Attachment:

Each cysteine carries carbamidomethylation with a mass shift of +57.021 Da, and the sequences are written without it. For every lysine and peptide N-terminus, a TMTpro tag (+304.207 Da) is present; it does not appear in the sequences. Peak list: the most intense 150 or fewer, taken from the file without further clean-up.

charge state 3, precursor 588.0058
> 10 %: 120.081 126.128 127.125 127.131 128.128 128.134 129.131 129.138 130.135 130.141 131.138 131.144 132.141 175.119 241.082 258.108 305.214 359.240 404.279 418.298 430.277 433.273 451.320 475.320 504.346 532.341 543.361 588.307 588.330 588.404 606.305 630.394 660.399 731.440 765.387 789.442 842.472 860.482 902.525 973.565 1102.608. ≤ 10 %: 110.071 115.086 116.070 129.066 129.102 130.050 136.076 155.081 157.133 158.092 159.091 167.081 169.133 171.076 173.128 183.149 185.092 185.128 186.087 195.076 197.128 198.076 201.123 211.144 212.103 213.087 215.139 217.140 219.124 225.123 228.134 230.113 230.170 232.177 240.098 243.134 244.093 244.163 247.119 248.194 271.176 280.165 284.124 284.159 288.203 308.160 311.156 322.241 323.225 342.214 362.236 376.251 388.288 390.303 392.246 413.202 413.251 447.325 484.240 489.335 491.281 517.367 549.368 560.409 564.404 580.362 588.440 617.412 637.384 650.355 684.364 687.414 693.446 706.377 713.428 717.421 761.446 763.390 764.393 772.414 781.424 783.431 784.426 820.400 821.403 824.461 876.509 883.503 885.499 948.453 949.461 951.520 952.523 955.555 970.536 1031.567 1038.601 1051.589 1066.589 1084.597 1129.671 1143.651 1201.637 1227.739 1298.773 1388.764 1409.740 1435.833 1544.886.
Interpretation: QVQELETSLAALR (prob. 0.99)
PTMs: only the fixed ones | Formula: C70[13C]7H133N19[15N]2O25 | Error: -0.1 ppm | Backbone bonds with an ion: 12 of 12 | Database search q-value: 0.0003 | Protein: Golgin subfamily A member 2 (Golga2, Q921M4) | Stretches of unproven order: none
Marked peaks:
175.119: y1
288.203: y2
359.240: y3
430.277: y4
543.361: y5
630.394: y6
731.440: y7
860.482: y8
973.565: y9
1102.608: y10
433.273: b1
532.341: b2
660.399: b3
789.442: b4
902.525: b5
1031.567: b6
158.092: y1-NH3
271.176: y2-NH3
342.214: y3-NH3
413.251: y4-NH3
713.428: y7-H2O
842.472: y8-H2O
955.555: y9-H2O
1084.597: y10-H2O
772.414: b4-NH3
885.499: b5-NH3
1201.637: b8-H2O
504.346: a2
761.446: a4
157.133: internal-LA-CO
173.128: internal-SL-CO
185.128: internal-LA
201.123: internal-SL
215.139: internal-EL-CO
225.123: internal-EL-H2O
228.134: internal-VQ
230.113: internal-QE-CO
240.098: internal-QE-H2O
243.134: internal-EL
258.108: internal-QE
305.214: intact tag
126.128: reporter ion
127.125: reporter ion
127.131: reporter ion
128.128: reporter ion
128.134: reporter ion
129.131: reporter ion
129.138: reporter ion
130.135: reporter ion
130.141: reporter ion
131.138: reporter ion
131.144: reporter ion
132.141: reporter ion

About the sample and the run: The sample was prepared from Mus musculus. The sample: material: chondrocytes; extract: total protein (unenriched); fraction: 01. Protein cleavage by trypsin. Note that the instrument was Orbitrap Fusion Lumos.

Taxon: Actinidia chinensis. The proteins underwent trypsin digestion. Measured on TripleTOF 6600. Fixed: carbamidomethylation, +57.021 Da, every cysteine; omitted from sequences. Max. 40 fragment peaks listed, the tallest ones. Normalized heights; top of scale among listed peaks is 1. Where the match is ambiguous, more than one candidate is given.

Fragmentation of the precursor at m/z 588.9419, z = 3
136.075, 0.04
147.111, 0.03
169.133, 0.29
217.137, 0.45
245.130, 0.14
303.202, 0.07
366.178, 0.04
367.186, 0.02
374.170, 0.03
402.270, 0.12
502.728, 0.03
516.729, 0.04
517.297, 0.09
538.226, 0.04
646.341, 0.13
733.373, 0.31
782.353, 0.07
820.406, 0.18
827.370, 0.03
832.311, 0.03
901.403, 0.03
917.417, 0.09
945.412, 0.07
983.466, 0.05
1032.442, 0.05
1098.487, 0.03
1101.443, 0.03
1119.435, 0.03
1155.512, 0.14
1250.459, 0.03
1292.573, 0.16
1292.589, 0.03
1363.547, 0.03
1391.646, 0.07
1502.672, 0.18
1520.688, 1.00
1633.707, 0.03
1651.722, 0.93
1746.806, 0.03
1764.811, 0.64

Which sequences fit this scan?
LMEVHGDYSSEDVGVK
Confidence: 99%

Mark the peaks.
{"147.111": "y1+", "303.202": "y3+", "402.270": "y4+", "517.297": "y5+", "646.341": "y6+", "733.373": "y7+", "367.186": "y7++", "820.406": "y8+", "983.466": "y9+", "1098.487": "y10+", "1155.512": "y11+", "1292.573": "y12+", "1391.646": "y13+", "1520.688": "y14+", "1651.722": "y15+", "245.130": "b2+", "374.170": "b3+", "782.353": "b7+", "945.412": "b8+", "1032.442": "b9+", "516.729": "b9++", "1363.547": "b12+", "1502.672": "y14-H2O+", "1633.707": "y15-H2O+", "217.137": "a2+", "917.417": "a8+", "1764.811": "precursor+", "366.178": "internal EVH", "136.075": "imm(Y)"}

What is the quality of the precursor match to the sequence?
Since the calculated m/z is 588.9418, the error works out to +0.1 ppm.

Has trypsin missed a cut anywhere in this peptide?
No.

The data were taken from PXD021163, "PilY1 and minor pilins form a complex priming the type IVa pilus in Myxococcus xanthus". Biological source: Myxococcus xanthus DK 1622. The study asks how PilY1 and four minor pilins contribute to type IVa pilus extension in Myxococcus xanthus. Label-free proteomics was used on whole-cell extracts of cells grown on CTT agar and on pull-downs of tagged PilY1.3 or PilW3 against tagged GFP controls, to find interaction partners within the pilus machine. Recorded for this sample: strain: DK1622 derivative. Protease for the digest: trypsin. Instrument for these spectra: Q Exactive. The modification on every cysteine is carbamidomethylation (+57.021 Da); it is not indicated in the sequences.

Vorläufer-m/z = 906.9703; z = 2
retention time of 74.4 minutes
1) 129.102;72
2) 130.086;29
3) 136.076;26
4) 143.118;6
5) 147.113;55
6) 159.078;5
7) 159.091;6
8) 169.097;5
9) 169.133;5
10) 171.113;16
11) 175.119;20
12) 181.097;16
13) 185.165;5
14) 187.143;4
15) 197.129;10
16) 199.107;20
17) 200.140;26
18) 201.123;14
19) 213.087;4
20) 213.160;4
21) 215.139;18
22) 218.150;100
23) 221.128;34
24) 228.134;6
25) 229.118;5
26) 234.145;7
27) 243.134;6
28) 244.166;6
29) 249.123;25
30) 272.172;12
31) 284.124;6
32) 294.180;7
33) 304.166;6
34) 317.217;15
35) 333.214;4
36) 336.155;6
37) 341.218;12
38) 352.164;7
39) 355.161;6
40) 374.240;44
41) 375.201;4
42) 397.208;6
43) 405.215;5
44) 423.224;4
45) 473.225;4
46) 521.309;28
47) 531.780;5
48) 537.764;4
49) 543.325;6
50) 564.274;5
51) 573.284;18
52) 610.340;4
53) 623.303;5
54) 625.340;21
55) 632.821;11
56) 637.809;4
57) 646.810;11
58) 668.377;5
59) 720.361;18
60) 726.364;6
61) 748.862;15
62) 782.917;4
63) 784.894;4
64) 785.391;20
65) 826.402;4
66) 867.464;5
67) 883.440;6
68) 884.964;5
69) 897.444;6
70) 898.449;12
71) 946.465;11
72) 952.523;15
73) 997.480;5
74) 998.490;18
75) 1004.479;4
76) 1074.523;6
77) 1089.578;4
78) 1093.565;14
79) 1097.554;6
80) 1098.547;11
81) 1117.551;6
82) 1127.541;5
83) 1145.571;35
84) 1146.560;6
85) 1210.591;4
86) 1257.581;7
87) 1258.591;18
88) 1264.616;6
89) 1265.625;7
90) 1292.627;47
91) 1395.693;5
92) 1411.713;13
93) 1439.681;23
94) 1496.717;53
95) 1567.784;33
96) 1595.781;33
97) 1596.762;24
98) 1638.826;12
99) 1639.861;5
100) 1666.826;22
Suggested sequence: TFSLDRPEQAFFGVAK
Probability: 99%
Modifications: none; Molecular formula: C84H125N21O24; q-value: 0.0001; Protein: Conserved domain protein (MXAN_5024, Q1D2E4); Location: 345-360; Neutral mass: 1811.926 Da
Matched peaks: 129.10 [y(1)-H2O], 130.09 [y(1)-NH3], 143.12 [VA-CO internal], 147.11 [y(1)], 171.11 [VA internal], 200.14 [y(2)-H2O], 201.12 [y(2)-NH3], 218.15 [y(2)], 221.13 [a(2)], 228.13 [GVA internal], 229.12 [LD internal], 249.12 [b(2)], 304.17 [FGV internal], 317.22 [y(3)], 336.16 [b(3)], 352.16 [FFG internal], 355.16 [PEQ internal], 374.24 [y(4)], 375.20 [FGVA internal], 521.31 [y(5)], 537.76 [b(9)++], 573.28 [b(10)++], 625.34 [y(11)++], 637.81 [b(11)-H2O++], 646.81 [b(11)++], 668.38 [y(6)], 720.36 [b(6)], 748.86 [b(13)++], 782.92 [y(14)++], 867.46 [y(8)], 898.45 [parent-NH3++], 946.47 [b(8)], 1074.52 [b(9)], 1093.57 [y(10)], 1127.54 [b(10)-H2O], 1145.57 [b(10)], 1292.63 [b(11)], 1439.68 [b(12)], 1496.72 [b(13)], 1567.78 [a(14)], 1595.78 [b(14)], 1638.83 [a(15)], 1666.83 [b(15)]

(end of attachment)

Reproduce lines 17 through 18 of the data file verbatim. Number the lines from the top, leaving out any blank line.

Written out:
433.273: b1
532.341: b2